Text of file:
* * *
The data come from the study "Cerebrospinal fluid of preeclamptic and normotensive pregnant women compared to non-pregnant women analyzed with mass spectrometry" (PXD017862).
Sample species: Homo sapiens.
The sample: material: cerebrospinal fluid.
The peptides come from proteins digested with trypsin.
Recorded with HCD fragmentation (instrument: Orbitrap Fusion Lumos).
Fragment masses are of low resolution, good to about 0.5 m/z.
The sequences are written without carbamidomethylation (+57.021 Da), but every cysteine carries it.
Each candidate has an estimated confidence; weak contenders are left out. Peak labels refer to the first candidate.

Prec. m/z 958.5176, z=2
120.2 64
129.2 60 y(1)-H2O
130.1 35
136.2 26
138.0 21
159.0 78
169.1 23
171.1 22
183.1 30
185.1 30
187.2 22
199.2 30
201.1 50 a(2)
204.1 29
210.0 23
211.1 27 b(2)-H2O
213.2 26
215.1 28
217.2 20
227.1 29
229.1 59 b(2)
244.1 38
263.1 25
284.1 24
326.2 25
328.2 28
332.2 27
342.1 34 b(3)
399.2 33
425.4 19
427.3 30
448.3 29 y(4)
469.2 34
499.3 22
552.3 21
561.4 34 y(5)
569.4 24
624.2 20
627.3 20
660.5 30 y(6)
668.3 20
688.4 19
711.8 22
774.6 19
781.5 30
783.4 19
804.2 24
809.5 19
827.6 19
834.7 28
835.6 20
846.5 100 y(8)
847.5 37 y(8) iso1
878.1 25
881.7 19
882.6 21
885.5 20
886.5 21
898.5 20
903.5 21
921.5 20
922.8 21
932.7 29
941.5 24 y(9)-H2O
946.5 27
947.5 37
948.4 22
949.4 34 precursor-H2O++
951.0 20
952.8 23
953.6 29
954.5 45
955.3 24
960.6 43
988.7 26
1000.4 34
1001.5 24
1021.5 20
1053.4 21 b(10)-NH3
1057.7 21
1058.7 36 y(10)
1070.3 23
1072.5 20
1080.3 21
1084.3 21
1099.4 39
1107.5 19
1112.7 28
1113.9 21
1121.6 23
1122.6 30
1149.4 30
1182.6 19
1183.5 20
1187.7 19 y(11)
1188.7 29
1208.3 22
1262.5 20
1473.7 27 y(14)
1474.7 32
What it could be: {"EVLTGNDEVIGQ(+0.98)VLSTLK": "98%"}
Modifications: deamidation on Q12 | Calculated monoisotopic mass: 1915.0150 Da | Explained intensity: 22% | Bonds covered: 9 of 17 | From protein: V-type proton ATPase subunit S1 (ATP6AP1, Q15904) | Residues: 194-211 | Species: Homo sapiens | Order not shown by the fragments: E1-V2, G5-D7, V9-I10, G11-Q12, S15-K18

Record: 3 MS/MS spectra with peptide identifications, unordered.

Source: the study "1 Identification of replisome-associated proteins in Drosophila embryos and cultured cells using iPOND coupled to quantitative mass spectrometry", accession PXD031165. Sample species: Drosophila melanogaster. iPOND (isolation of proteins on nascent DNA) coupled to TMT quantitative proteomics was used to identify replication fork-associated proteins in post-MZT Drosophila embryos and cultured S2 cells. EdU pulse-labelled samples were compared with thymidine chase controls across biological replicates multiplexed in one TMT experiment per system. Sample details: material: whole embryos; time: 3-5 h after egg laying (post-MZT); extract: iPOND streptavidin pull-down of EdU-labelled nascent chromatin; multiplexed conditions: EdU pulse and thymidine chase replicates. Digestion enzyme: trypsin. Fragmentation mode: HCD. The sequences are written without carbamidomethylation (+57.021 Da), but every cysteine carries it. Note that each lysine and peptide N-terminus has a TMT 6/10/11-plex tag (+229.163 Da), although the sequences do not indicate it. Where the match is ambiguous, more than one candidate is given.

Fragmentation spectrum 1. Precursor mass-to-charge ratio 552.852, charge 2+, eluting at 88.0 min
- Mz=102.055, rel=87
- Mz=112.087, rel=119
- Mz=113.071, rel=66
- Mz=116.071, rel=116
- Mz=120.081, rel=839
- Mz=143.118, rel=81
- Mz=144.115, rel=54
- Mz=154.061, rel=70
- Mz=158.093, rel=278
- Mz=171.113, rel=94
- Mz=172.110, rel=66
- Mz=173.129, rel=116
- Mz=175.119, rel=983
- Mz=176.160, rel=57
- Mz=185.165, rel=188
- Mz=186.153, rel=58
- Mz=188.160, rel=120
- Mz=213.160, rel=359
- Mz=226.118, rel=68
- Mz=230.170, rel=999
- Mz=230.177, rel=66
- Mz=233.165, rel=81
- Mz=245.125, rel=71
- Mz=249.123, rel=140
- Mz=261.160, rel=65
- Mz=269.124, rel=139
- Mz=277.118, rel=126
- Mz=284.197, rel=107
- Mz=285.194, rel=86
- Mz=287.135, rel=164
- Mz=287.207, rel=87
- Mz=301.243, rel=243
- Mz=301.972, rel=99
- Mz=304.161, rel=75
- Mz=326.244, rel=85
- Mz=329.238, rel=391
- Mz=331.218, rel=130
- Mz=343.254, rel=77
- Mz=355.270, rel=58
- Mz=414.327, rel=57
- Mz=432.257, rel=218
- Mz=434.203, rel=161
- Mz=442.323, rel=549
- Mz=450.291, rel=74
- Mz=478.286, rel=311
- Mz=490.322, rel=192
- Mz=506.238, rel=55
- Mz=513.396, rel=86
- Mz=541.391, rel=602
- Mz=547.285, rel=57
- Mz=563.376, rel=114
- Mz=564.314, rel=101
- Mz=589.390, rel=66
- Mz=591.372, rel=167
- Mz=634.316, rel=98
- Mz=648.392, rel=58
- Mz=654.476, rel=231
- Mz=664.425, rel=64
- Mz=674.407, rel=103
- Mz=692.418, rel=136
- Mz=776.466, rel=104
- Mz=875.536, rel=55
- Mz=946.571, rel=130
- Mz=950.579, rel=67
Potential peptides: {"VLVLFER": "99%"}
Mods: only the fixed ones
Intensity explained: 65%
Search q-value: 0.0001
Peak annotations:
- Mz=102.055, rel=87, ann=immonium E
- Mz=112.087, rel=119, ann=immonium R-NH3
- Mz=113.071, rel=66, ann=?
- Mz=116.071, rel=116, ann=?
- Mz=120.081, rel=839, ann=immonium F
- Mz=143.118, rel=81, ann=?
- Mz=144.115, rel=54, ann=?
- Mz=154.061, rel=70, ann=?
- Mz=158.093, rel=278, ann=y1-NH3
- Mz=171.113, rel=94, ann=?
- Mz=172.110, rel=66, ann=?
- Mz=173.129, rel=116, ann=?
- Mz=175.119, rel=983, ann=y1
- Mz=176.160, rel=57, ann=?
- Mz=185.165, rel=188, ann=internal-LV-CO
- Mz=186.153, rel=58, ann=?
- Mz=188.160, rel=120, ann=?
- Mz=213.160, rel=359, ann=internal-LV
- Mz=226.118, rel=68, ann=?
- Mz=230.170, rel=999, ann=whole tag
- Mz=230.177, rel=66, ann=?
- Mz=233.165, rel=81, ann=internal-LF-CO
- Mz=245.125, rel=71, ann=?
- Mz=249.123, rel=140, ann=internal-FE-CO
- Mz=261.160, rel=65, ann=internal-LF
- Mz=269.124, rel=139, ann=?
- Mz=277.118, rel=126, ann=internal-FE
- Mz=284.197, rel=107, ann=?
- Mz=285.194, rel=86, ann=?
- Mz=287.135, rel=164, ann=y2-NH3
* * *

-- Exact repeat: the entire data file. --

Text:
The data come from the study "Cerebrospinal fluid of preeclamptic and normotensive pregnant women compared to non-pregnant women analyzed with mass spectrometry" (PXD017862).
Sample species: Homo sapiens.
The sample: material: cerebrospinal fluid.
The peptides come from proteins digested with trypsin.
Recorded with HCD fragmentation (instrument: Orbitrap Fusion Lumos).
Fragment masses are of low resolution, good to about 0.5 m/z.
The sequences are written without carbamidomethylation (+57.021 Da), but every cysteine carries it.
Each candidate has an estimated confidence; weak contenders are left out. Peak labels refer to the first candidate.

Prec. m/z 958.5176, z=2
120.2 64
129.2 60 y(1)-H2O
130.1 35
136.2 26
138.0 21
159.0 78
169.1 23
171.1 22
183.1 30
185.1 30
187.2 22
199.2 30
201.1 50 a(2)
204.1 29
210.0 23
211.1 27 b(2)-H2O
213.2 26
215.1 28
217.2 20
227.1 29
229.1 59 b(2)
244.1 38
263.1 25
284.1 24
326.2 25
328.2 28
332.2 27
342.1 34 b(3)
399.2 33
425.4 19
427.3 30
448.3 29 y(4)
469.2 34
499.3 22
552.3 21
561.4 34 y(5)
569.4 24
624.2 20
627.3 20
660.5 30 y(6)
668.3 20
688.4 19
711.8 22
774.6 19
781.5 30
783.4 19
804.2 24
809.5 19
827.6 19
834.7 28
835.6 20
846.5 100 y(8)
847.5 37 y(8) iso1
878.1 25
881.7 19
882.6 21
885.5 20
886.5 21
898.5 20
903.5 21
921.5 20
922.8 21
932.7 29
941.5 24 y(9)-H2O
946.5 27
947.5 37
948.4 22
949.4 34 precursor-H2O++
951.0 20
952.8 23
953.6 29
954.5 45
955.3 24
960.6 43
988.7 26
1000.4 34
1001.5 24
1021.5 20
1053.4 21 b(10)-NH3
1057.7 21
1058.7 36 y(10)
1070.3 23
1072.5 20
1080.3 21
1084.3 21
1099.4 39
1107.5 19
1112.7 28
1113.9 21
1121.6 23
1122.6 30
1149.4 30
1182.6 19
1183.5 20
1187.7 19 y(11)
1188.7 29
1208.3 22
1262.5 20
1473.7 27 y(14)
1474.7 32
What it could be: {"EVLTGNDEVIGQ(+0.98)VLSTLK": "98%"}
Modifications: deamidation on Q12 | Calculated monoisotopic mass: 1915.0150 Da | Explained intensity: 22% | Bonds covered: 9 of 17 | From protein: V-type proton ATPase subunit S1 (ATP6AP1, Q15904) | Residues: 194-211 | Species: Homo sapiens | Order not shown by the fragments: E1-V2, G5-D7, V9-I10, G11-Q12, S15-K18

Record: 3 MS/MS spectra with peptide identifications, unordered.

Source: the study "1 Identification of replisome-associated proteins in Drosophila embryos and cultured cells using iPOND coupled to quantitative mass spectrometry", accession PXD031165. Sample species: Drosophila melanogaster. iPOND (isolation of proteins on nascent DNA) coupled to TMT quantitative proteomics was used to identify replication fork-associated proteins in post-MZT Drosophila embryos and cultured S2 cells. EdU pulse-labelled samples were compared with thymidine chase controls across biological replicates multiplexed in one TMT experiment per system. Sample details: material: whole embryos; time: 3-5 h after egg laying (post-MZT); extract: iPOND streptavidin pull-down of EdU-labelled nascent chromatin; multiplexed conditions: EdU pulse and thymidine chase replicates. Digestion enzyme: trypsin. Fragmentation mode: HCD. The sequences are written without carbamidomethylation (+57.021 Da), but every cysteine carries it. Note that each lysine and peptide N-terminus has a TMT 6/10/11-plex tag (+229.163 Da), although the sequences do not indicate it. Where the match is ambiguous, more than one candidate is given.

Fragmentation spectrum 1. Precursor mass-to-charge ratio 552.852, charge 2+, eluting at 88.0 min
- Mz=102.055, rel=87
- Mz=112.087, rel=119
- Mz=113.071, rel=66
- Mz=116.071, rel=116
- Mz=120.081, rel=839
- Mz=143.118, rel=81
- Mz=144.115, rel=54
- Mz=154.061, rel=70
- Mz=158.093, rel=278
- Mz=171.113, rel=94
- Mz=172.110, rel=66
- Mz=173.129, rel=116
- Mz=175.119, rel=983
- Mz=176.160, rel=57
- Mz=185.165, rel=188
- Mz=186.153, rel=58
- Mz=188.160, rel=120
- Mz=213.160, rel=359
- Mz=226.118, rel=68
- Mz=230.170, rel=999
- Mz=230.177, rel=66
- Mz=233.165, rel=81
- Mz=245.125, rel=71
- Mz=249.123, rel=140
- Mz=261.160, rel=65
- Mz=269.124, rel=139
- Mz=277.118, rel=126
- Mz=284.197, rel=107
- Mz=285.194, rel=86
- Mz=287.135, rel=164
- Mz=287.207, rel=87
- Mz=301.243, rel=243
- Mz=301.972, rel=99
- Mz=304.161, rel=75
- Mz=326.244, rel=85
- Mz=329.238, rel=391
- Mz=331.218, rel=130
- Mz=343.254, rel=77
- Mz=355.270, rel=58
- Mz=414.327, rel=57
- Mz=432.257, rel=218
- Mz=434.203, rel=161
- Mz=442.323, rel=549
- Mz=450.291, rel=74
- Mz=478.286, rel=311
- Mz=490.322, rel=192
- Mz=506.238, rel=55
- Mz=513.396, rel=86
- Mz=541.391, rel=602
- Mz=547.285, rel=57
- Mz=563.376, rel=114
- Mz=564.314, rel=101
- Mz=589.390, rel=66
- Mz=591.372, rel=167
- Mz=634.316, rel=98
- Mz=648.392, rel=58
- Mz=654.476, rel=231
- Mz=664.425, rel=64
- Mz=674.407, rel=103
- Mz=692.418, rel=136
- Mz=776.466, rel=104
- Mz=875.536, rel=55
- Mz=946.571, rel=130
- Mz=950.579, rel=67
Potential peptides: {"VLVLFER": "99%"}
Mods: only the fixed ones
Intensity explained: 65%
Search q-value: 0.0001
Peak annotations:
- Mz=102.055, rel=87, ann=immonium E
- Mz=112.087, rel=119, ann=immonium R-NH3
- Mz=113.071, rel=66, ann=?
- Mz=116.071, rel=116, ann=?
- Mz=120.081, rel=839, ann=immonium F
- Mz=143.118, rel=81, ann=?
- Mz=144.115, rel=54, ann=?
- Mz=154.061, rel=70, ann=?
- Mz=158.093, rel=278, ann=y1-NH3
- Mz=171.113, rel=94, ann=?
- Mz=172.110, rel=66, ann=?
- Mz=173.129, rel=116, ann=?
- Mz=175.119, rel=983, ann=y1
- Mz=176.160, rel=57, ann=?
- Mz=185.165, rel=188, ann=internal-LV-CO
- Mz=186.153, rel=58, ann=?
- Mz=188.160, rel=120, ann=?
- Mz=213.160, rel=359, ann=internal-LV
- Mz=226.118, rel=68, ann=?
- Mz=230.170, rel=999, ann=whole tag
- Mz=230.177, rel=66, ann=?
- Mz=233.165, rel=81, ann=internal-LF-CO
- Mz=245.125, rel=71, ann=?
- Mz=249.123, rel=140, ann=internal-FE-CO
- Mz=261.160, rel=65, ann=internal-LF
- Mz=269.124, rel=139, ann=?
- Mz=277.118, rel=126, ann=internal-FE
- Mz=284.197, rel=107, ann=?
- Mz=285.194, rel=86, ann=?
- Mz=287.135, rel=164, ann=y2-NH3